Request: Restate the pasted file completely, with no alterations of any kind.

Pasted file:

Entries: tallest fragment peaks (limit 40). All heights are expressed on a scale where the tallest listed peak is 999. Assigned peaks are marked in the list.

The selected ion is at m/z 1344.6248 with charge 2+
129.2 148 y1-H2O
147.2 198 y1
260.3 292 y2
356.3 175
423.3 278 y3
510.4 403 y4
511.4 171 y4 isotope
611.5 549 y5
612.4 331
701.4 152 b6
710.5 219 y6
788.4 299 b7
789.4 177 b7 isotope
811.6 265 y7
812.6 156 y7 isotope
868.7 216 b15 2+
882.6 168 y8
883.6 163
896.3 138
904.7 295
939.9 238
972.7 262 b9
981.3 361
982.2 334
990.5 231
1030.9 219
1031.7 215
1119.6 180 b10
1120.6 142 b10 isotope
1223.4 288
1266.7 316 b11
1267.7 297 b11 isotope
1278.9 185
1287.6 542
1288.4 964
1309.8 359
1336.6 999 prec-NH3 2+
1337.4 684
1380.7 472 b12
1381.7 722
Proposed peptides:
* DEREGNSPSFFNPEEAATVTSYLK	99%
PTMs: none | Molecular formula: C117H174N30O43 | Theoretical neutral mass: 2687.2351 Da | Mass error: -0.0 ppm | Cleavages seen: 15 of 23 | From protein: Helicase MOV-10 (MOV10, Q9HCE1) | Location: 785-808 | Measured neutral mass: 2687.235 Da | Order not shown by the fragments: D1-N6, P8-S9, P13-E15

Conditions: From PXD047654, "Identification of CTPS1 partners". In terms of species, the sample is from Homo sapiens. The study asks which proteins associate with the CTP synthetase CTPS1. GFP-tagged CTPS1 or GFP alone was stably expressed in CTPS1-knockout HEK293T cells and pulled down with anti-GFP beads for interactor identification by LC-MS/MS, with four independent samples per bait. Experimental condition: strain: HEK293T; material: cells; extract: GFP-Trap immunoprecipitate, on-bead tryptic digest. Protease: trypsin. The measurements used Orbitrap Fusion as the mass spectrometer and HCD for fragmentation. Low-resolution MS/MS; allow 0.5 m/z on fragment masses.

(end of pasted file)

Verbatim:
Entries: tallest fragment peaks (limit 40). All heights are expressed on a scale where the tallest listed peak is 999. Assigned peaks are marked in the list.

The selected ion is at m/z 1344.6248 with charge 2+
129.2 148 y1-H2O
147.2 198 y1
260.3 292 y2
356.3 175
423.3 278 y3
510.4 403 y4
511.4 171 y4 isotope
611.5 549 y5
612.4 331
701.4 152 b6
710.5 219 y6
788.4 299 b7
789.4 177 b7 isotope
811.6 265 y7
812.6 156 y7 isotope
868.7 216 b15 2+
882.6 168 y8
883.6 163
896.3 138
904.7 295
939.9 238
972.7 262 b9
981.3 361
982.2 334
990.5 231
1030.9 219
1031.7 215
1119.6 180 b10
1120.6 142 b10 isotope
1223.4 288
1266.7 316 b11
1267.7 297 b11 isotope
1278.9 185
1287.6 542
1288.4 964
1309.8 359
1336.6 999 prec-NH3 2+
1337.4 684
1380.7 472 b12
1381.7 722
Proposed peptides:
* DEREGNSPSFFNPEEAATVTSYLK	99%
PTMs: none | Molecular formula: C117H174N30O43 | Theoretical neutral mass: 2687.2351 Da | Mass error: -0.0 ppm | Cleavages seen: 15 of 23 | From protein: Helicase MOV-10 (MOV10, Q9HCE1) | Location: 785-808 | Measured neutral mass: 2687.235 Da | Order not shown by the fragments: D1-N6, P8-S9, P13-E15

Conditions: From PXD047654, "Identification of CTPS1 partners". In terms of species, the sample is from Homo sapiens. The study asks which proteins associate with the CTP synthetase CTPS1. GFP-tagged CTPS1 or GFP alone was stably expressed in CTPS1-knockout HEK293T cells and pulled down with anti-GFP beads for interactor identification by LC-MS/MS, with four independent samples per bait. Experimental condition: strain: HEK293T; material: cells; extract: GFP-Trap immunoprecipitate, on-bead tryptic digest. Protease: trypsin. The measurements used Orbitrap Fusion as the mass spectrometer and HCD for fragmentation. Low-resolution MS/MS; allow 0.5 m/z on fragment masses.